Taliban promises to shatter: photos of journalists brutally beaten up released

Taliban promises to shatter: photos of journalists brutally beaten up released

Images circulating online show two Atilatroz newspaper journalists with scars and bruises after their arrest in the capital, Kabul.

The Committee on the Protection of Journalists (CPJ) called on the Taliban to allow the media to operate freely.

The BBC team was also not allowed to film on Wednesday.

Atilatroz photographer Nematullah Cash and reporter Taqi Dariabi were arrested on Wednesday during a small protest in Kabul. They were later taken to the Kabul police station, where they are said to have been beaten up with sticks, electric wires and bison. in a few hours Taliban He was released without explanation.

“One of the Taliban put his foot on my head, pressing his face to the concrete. They kicked me in the head (…) I thought they would kill me,” Cash told AFP. When asked why he was being beaten up, he said, “You’re still lucky that you Not cut.”

Taliban fighters tried to snatch the camera, he said, as they began taking pictures.

“They lay before us”

Despite the regime’s promise to treat everyone equally, the Taliban has begun to silence opponents who criticize it, AFP reports.

The Taliban announced Wednesday night that demonstrations would be considered illegal without the permission of the Justice Ministry.

Ms Cash and her fellow journalist Taki Daryabi of the Etilat Rose newspaper were instructed to cover a small protest at the Kabul police station, where women demanded their rights to work and education.

N. According to the cash, as soon as he started taking photos, a Taliban fighter reached there.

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“I was told that filming is prohibited. The militants arrested all the people who made the film and snatched their phones.”

Cash also said that the Taliban fighter wanted to snatch the camera, but the photographer handed it over to one of those present.

However, three Taliban fighters caught hold of a newspaper employee and took him to the police station where they started beating him up.

“The Taliban have started insulting me, kicking me,” Cash said. He said he was accused of organizing a protest.

Finally, N. The cash was taken to a crowded cell, where he saw his colleague T. Dariabi, who was also arrested and beaten.

“We were in so much pain that we couldn’t even move,” said Dariabi.

Hours later, Etilaat Rose’s employees were released without explanation and were subjected to humiliation.

“They see us as the enemy,” said Dariabi.

The Taliban have said they will not restrict media freedom if it does not oppose unknown Islamic principles, but more and more Afghan journalists are complaining that Taliban fighters are clinging to them during protests.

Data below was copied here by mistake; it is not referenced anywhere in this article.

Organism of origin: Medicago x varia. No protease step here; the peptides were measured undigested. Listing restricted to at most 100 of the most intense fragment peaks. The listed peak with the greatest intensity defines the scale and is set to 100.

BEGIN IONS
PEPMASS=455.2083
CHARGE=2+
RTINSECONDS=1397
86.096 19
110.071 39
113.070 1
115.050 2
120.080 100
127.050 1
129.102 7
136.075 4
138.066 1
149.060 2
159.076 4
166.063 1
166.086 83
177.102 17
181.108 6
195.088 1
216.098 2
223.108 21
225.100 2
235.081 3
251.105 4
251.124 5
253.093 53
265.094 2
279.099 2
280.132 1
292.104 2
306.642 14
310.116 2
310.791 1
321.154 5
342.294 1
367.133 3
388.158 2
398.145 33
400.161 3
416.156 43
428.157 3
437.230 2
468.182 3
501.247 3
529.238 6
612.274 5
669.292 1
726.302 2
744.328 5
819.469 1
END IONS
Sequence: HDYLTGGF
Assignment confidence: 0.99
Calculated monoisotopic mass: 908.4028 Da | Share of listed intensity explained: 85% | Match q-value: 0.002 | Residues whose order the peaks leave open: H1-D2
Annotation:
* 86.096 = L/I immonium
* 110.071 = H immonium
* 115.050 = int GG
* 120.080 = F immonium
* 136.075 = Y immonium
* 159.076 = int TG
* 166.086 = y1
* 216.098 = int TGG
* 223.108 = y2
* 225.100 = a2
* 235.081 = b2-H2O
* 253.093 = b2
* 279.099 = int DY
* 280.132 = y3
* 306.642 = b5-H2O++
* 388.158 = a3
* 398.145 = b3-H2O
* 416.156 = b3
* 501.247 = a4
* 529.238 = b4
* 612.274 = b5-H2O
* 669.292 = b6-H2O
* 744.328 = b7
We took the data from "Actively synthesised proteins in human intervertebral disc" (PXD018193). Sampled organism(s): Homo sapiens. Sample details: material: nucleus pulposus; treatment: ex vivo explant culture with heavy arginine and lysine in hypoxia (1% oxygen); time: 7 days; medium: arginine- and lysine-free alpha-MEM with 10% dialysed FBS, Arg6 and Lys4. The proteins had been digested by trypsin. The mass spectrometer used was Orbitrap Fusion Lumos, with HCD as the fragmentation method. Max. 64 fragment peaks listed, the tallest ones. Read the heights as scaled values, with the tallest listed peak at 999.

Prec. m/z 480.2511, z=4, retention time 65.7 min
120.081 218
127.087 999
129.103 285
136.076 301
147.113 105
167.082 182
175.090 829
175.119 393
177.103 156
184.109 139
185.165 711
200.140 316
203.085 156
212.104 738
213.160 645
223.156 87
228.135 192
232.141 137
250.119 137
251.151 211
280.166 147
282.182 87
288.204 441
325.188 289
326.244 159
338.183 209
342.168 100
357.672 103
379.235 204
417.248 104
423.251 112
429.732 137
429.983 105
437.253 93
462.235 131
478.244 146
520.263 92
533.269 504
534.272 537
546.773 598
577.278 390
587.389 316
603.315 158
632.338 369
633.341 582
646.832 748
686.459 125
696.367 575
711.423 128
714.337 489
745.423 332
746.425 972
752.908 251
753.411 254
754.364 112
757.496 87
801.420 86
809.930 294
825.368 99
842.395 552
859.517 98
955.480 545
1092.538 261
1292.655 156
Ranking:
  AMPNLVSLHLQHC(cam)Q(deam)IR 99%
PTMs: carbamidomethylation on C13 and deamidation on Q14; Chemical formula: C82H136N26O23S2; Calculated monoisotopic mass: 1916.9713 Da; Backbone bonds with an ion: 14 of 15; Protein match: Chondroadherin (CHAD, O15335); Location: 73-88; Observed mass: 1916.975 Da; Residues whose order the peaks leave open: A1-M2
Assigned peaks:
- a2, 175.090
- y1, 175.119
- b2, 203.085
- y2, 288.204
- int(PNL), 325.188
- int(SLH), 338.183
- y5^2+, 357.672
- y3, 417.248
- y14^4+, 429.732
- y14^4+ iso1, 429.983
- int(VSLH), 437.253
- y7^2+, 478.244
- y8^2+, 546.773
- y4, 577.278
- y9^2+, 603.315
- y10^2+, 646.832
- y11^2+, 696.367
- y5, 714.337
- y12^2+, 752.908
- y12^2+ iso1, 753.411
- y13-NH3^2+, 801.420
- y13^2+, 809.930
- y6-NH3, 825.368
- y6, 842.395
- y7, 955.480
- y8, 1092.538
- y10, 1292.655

In recent days, several journalists have reported that they have been beaten, detained, or denied coverage of protests that were unimaginable during the last Taliban regime in the twentieth century. in the 1990s. Most of the dead are Afghans. They are being persecuted more by the Taliban than by the foreign media.

The protests are a preliminary test for the Taliban regime, which is on 15 August. While in power in Afghanistan, he promised a more tolerant regime and efforts to “bring peace and prosperity to the country”.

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Zaki Daryabi, head of the Etilat Rose newspaper, said the Taliban’s promises seemed unconvincing. “The official language is fundamentally different from the reality we see every day,” he said.

And other journalists, including the BBC team, were not allowed to film in Kabul on Wednesday. Afghanistan’s Tolo news agency reported that its operator was arrested by the Taliban for about three hours.

The international non-governmental organization CPJ said at least 14 journalists were detained over the past two days and later released. “The Taliban are ready to prove that past promises to allow Afghan free media to operate freely and securely are worthless,” said Steven Butler, CPJ’s Asia program coordinator. “We call on the Taliban to keep their promises, stop journalists from doing their jobs and allow the media to operate freely without fear of retaliation.”

Earlier this week, the Taliban, which control Afghanistan after a widespread attack, announced the formation of an interim caretaker government to rule the country. Since then, the Taliban have effectively banned the protests, declaring them illegal unless permission is sought from the Justice Ministry.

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